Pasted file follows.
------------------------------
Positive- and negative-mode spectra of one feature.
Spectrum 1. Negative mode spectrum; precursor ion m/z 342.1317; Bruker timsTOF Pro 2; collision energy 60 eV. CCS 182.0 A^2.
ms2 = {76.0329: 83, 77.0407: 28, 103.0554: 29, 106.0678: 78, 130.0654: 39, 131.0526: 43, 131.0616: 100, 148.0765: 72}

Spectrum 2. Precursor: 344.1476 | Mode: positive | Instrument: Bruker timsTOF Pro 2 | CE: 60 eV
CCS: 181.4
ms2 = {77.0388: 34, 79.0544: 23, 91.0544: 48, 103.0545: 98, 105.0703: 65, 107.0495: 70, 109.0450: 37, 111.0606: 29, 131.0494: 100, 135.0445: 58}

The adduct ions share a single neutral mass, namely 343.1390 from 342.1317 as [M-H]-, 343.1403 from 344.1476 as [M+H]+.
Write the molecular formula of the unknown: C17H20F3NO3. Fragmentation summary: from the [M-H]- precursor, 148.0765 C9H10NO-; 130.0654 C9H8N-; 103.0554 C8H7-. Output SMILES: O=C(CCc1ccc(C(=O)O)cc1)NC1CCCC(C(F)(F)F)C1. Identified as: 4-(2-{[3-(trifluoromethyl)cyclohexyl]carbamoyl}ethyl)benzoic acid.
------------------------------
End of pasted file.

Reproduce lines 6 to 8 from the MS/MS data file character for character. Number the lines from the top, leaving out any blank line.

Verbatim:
ms2 = {77.0388: 34, 79.0544: 23, 91.0544: 48, 103.0545: 98, 105.0703: 65, 107.0495: 70, 109.0450: 37, 111.0606: 29, 131.0494: 100, 135.0445: 58}

The adduct ions share a single neutral mass, namely 343.1390 from 342.1317 as [M-H]-, 343.1403 from 344.1476 as [M+H]+.
Write the molecular formula of the unknown: C17H20F3NO3. Fragmentation summary: from the [M-H]- precursor, 148.0765 C9H10NO-; 130.0654 C9H8N-; 103.0554 C8H7-. Output SMILES: O=C(CCc1ccc(C(=O)O)cc1)NC1CCCC(C(F)(F)F)C1. Identified as: 4-(2-{[3-(trifluoromethyl)cyclohexyl]carbamoyl}ethyl)benzoic acid.